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The "Serpent" & the South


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Over under the KKK topic, the discussion of the Masonic Order came out.

In conjunction with this was posted two links. One to the old New Orleans Masonic Hall & Louisiana Lottery Building, and a second link to "The Serpent" as the Louisiana Lottery was referred to.

http://nutrias.org/~nopl/photos/mugnier/streets/gfmst01.jpg

For the Masonic Hall/Louisiana Lottery Bldg.

http://www.oldandsold.com/articles01/article922.shtml

For information on the Louisiana Lottery, aka "The Serpent".

I would also recommend a search for other articles related to the Louisiana Lottery which holds the record, hands down, for having been one of the single most crooked con/swindles in US history.

Particular emphasis should be paid to the founders of this lottery, as well as to the Confederate Generals which were utilized as the "Front" of respectability which the lottery presented in it's operation.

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Over under the KKK topic, the discussion of the Masonic Order came out.

In conjunction with this was posted two links.  One to the old New Orleans Masonic Hall & Louisiana Lottery Building, and a second link to "The Serpent" as the Louisiana Lottery was referred to.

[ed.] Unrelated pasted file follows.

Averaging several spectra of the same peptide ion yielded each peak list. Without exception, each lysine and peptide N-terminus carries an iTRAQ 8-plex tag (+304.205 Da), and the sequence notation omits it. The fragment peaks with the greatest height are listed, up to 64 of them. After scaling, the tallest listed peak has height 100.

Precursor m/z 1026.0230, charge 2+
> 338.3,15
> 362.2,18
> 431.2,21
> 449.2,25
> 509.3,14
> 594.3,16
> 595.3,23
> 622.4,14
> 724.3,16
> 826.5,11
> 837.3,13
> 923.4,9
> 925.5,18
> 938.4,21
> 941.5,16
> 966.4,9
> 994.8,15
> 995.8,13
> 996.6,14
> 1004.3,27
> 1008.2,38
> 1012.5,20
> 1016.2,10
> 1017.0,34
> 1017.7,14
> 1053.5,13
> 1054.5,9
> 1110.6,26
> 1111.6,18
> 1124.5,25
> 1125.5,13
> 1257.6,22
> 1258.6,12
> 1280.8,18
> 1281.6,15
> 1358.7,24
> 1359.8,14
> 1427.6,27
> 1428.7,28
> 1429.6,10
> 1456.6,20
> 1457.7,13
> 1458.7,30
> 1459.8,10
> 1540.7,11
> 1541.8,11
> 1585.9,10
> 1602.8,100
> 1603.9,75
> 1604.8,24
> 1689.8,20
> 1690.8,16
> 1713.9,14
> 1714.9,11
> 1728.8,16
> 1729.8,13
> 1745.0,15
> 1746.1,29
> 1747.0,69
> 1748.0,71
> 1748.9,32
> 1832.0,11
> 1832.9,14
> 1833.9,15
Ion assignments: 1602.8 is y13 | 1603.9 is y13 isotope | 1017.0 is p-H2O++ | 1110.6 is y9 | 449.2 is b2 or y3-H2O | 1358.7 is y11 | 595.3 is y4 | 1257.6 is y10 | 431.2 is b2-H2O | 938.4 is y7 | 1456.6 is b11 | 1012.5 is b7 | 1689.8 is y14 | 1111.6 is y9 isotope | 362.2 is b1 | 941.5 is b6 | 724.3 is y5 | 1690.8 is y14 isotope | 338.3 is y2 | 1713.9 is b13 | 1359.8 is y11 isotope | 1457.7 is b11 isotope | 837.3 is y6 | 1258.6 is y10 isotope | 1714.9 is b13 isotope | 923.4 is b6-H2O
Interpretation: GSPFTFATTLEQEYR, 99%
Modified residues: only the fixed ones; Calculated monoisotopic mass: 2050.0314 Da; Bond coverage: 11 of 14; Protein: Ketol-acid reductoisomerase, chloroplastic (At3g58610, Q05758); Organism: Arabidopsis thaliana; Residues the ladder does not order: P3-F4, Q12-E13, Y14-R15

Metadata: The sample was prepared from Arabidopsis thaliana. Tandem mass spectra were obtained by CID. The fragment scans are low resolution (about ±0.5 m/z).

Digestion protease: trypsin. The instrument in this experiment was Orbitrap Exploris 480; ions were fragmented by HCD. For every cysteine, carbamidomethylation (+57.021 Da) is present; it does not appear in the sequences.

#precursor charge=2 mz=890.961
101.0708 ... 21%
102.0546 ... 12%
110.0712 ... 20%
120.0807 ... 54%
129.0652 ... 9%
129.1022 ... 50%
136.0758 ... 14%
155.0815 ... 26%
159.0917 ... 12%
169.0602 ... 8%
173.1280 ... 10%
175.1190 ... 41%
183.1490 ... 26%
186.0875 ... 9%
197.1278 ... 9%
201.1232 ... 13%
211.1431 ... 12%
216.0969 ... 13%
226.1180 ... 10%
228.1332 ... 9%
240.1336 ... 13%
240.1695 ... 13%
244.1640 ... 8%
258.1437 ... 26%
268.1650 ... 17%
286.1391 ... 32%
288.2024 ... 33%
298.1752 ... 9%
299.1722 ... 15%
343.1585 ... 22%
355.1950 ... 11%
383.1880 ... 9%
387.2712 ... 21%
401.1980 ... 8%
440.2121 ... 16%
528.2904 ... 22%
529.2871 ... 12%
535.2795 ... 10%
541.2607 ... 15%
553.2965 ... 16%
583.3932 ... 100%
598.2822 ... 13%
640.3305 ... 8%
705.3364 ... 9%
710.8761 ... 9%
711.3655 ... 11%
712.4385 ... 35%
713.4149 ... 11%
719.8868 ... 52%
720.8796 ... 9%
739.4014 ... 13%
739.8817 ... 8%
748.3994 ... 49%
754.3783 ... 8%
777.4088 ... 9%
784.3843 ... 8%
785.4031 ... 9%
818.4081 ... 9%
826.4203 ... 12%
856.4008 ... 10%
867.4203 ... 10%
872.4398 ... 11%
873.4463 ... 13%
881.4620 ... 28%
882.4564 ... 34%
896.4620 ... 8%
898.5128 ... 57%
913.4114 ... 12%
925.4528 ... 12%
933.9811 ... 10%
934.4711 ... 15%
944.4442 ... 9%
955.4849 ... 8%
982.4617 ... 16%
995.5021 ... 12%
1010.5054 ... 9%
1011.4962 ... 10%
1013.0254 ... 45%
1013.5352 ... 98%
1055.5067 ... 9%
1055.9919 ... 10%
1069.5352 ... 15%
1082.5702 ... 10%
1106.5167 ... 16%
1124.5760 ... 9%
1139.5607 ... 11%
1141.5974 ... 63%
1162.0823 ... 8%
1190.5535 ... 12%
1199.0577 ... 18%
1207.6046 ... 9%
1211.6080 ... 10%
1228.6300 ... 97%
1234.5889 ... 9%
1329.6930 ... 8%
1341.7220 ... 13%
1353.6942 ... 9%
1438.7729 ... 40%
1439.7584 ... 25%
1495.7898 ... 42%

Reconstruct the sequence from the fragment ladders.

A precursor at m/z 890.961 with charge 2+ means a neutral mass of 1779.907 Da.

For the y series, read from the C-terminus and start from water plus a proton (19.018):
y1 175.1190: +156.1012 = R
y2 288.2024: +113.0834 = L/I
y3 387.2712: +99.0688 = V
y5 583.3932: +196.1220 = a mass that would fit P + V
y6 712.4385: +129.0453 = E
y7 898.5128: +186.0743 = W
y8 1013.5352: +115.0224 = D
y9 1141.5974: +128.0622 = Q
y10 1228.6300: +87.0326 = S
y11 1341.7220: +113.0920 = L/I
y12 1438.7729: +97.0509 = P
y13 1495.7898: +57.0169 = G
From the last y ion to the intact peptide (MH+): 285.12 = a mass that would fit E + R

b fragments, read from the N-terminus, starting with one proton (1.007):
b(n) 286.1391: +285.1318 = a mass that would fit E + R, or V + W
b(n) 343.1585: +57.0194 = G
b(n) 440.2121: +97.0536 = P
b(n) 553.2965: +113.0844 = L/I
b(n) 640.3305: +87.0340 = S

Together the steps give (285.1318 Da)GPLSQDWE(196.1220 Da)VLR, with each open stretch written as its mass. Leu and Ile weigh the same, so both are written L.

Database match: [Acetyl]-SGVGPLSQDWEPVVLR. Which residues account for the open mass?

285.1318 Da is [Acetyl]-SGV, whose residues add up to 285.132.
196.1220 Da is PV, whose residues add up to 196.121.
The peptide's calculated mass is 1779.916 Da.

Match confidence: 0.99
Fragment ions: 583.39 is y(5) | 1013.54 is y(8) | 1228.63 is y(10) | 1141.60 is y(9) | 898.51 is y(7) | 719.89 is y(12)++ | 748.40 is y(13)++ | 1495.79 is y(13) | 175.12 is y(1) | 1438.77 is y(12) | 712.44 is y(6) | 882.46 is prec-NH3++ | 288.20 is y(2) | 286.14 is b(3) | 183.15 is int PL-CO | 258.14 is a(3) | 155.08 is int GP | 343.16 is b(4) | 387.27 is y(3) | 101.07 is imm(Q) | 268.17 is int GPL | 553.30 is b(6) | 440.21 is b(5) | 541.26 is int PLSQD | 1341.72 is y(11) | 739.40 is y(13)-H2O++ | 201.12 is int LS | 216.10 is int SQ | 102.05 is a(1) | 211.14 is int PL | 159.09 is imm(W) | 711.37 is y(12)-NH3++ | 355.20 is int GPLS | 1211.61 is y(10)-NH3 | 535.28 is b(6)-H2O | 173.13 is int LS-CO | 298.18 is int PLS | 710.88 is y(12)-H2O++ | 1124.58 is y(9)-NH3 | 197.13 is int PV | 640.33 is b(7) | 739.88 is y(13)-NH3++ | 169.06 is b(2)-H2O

http://nutrias.org/~nopl/photos/mugnier/streets/gfmst01.jpg

For the Masonic Hall/Louisiana Lottery Bldg.

http://www.oldandsold.com/articles01/article922.shtml

For information on the Louisiana Lottery, aka "The Serpent".

I would also recommend a search for other articles related to the Louisiana Lottery which holds the record, hands down, for having been one of the single most crooked con/swindles in US history.

Particular emphasis should be paid to the founders of this lottery, as well as to the Confederate Generals which were utilized as the "Front" of respectability which the lottery presented in it's operation.

Tom, I've been trying to follow those links,(yesterday and today) but from down here they come across as inactive. Can you post a summary perhaps, or recheck the links to see if they are presented correctly?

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Over under the KKK topic, the discussion of the Masonic Order came out.

In conjunction with this was posted two links.  One to the old New Orleans Masonic Hall & Louisiana Lottery Building, and a second link to "The Serpent" as the Louisiana Lottery was referred to.

http://nutrias.org/~nopl/photos/mugnier/streets/gfmst01.jpg

For the Masonic Hall/Louisiana Lottery Bldg.

http://www.oldandsold.com/articles01/article922.shtml

For information on the Louisiana Lottery, aka "The Serpent".

I would also recommend a search for other articles related to the Louisiana Lottery which holds the record, hands down, for having been one of the single most crooked con/swindles in US history.

Particular emphasis should be paid to the founders of this lottery, as well as to the Confederate Generals which were utilized as the "Front" of respectability which the lottery presented in it's operation.